Return to the WWF (1992)

Following his expulsion from the WWF the previous year, Warrior was then given the chance to return to the company. He made his comeback at WrestleMania VIII (to rescue Hulk Hogan from a beat down at the hands of Sid Justice and Papa Shango). When he made his return, he looked smaller and his hair was shorter.

Upon his return, he received a degree of creative control over his bookings. One storyline involved Papa Shango, a "witch doctor," cast a spell over Warrior, causing him to convulse and vomit in very odd colors, though Warrior says he hated that story and had no control over it.[16] The Warrior was booked in a WWF Championship match against Randy Savage at SummerSlam in August 1992; the Warrior won by count-out, therefore he did not win the title.

In November 1992, Warrior was scheduled to be the tag team partner of Savage to be known as the Ultimate Maniacs at Survivor Series. However, weeks before the event, Warrior and WWF found themselves at odds again, arguing over who had creative rights to the Ultimate Warrior name and over creative differences as to how the Warrior's character should be used. The WWF states that his reason for leaving was a "violation" found in his system during a random drug test. This occurred at the height of Warrior's ongoing marketing/financial differences with Vince McMahon. Titan Sports — and more specifically, the WWF — was under intense scrutiny of its drug policies including performance-enhancing drugs, the most prominent being steroids. Warrior has claimed to have had test results that show he was not using steroids during this period. Warrior has stated that he and fellow wrestler, "The British Bulldog" Davey Boy Smith, were used as scapegoats during McMahon's steroid litigation. After he left, Warrior was replaced by Mr. Perfect for the Survivor Series tag team match.

Semi-retirement (1992–1996)

Between November 1992 and July 1995, Warrior was semi-retired. During his time away from the WWF, Warrior opened the short-lived "Warrior University", a professional wrestling school based in Scottsdale, Arizona.

In March 1995, World Championship Wrestling (WCW) introduced The Renegade as Hulk Hogan and Randy Savage's "ultimate weapon", using ring attire and mannerisms that closely resembled Warrior's. The man who portrayed Renegade, Rick Williams, was later used as Warrior's stunt double when Warrior himself performed in WCW for a brief time in 1998. In July 1995, he returned to the ring for the National Wrestling Conference (NWC) promotion in Las Vegas, defeating The Honky Tonk Man. He had also wrestled a tour of Europe for Otto Wanz's Catch Wrestling Association (CWA) promotion.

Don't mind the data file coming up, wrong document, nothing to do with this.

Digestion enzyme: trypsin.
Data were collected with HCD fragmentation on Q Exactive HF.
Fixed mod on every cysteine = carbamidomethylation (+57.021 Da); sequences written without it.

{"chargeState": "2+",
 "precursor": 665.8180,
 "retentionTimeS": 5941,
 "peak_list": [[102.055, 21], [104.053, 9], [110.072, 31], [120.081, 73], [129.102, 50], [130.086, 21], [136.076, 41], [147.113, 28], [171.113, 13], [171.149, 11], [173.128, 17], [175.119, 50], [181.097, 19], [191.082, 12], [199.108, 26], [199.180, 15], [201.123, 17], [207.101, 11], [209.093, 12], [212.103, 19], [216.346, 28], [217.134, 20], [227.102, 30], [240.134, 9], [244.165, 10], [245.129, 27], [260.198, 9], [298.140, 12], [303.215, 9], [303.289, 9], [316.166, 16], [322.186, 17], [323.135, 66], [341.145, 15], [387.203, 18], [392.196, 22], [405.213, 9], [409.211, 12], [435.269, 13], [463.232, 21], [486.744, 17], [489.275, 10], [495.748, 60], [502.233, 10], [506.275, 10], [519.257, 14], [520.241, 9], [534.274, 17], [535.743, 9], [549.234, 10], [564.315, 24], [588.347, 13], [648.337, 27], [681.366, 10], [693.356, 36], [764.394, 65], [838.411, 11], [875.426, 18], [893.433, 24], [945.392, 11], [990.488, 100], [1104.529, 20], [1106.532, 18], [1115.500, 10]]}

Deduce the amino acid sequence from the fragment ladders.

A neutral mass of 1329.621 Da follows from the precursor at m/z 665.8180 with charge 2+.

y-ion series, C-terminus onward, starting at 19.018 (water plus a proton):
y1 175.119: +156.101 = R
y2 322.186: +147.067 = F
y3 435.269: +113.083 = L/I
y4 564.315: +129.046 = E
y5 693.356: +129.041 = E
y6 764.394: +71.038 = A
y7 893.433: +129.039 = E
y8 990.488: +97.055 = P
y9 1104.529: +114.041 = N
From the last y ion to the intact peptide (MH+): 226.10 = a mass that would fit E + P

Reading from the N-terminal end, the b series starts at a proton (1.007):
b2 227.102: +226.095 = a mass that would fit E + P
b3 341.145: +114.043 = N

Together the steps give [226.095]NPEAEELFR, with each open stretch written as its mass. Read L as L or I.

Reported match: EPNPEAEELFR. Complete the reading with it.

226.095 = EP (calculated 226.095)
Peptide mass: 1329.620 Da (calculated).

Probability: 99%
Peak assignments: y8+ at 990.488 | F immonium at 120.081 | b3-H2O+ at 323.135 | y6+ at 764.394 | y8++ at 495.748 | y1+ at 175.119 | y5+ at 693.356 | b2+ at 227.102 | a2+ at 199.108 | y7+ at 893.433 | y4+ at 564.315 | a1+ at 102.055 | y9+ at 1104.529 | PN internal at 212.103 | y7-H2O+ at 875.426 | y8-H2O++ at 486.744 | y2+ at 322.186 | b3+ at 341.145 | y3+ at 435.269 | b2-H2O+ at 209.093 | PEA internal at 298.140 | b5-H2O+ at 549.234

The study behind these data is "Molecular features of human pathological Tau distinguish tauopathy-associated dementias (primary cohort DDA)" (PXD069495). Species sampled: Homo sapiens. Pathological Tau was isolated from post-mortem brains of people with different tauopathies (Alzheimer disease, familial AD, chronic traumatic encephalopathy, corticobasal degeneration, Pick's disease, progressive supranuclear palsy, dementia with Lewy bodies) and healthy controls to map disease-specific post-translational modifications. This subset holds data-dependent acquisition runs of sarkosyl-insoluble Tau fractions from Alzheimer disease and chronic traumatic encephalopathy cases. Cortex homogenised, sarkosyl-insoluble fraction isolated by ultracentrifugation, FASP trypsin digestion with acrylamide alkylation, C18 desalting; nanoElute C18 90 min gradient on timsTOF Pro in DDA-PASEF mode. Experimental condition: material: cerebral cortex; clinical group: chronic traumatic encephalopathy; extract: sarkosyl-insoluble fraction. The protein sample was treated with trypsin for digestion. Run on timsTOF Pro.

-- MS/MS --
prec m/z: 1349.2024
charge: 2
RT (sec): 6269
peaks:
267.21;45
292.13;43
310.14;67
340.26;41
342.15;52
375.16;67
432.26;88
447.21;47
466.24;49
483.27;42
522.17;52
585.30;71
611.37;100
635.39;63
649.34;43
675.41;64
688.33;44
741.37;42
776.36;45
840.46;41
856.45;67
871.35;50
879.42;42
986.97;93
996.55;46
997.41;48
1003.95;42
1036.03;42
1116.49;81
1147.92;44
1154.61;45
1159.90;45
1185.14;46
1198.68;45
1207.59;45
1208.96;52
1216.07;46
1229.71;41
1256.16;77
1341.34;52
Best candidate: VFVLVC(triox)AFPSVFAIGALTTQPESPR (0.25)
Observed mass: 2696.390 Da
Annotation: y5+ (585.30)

Return to the WWF (1996)

After three and a half years spent mostly outside the wrestling limelight, Warrior returned to the WWF in March 1996, squashing a young Triple H at WrestleMania XII. Following WrestleMania, Warrior participated in feuds with Goldust and Jerry Lawler. The WWF terminated Warrior's contract when he took time off allegedly to grieve the death of his father. WWF owner Vince McMahon claimed that Warrior had not seen his father in ten years and did not care much for him; therefore, he did not take Warrior's excuse for missing bookings at face value. Warrior disputes McMahon's explanation, claiming that the real reason why he no showed those events was a breach of contract by McMahon, in which WWF sold Warrior's merchandise without giving him a percentage. His last match in the WWF was on the July 8 edition of WWF Monday Night Raw, where he defeated Owen Hart by disqualification. He was replaced by Sycho Sid in the In Your House pay-per-view later that month, teaming with Shawn Michaels and Ahmed Johnson against Owen Hart, Davey Boy Smith, and Vader.

World Championship Wrestling (1998)

WCW signed Warrior in 1998 and gave him a degree of creative control over his matches,[17] He created a storyline where he formed a stable opposing Hogan's (now going under his heelish "Hollywood" gimmick) New World Order: the "One Warrior Nation." The acronym oWn (One Warrior Nation) was a play on the name nWo. Highlights of the storyline included Warrior kidnapping and "converting" The Disciple and frequent instances of "magic smoke" knocking out all of the nWo members except for Hollywood Hogan (and covering Warrior's movement through a trapdoor in the ring).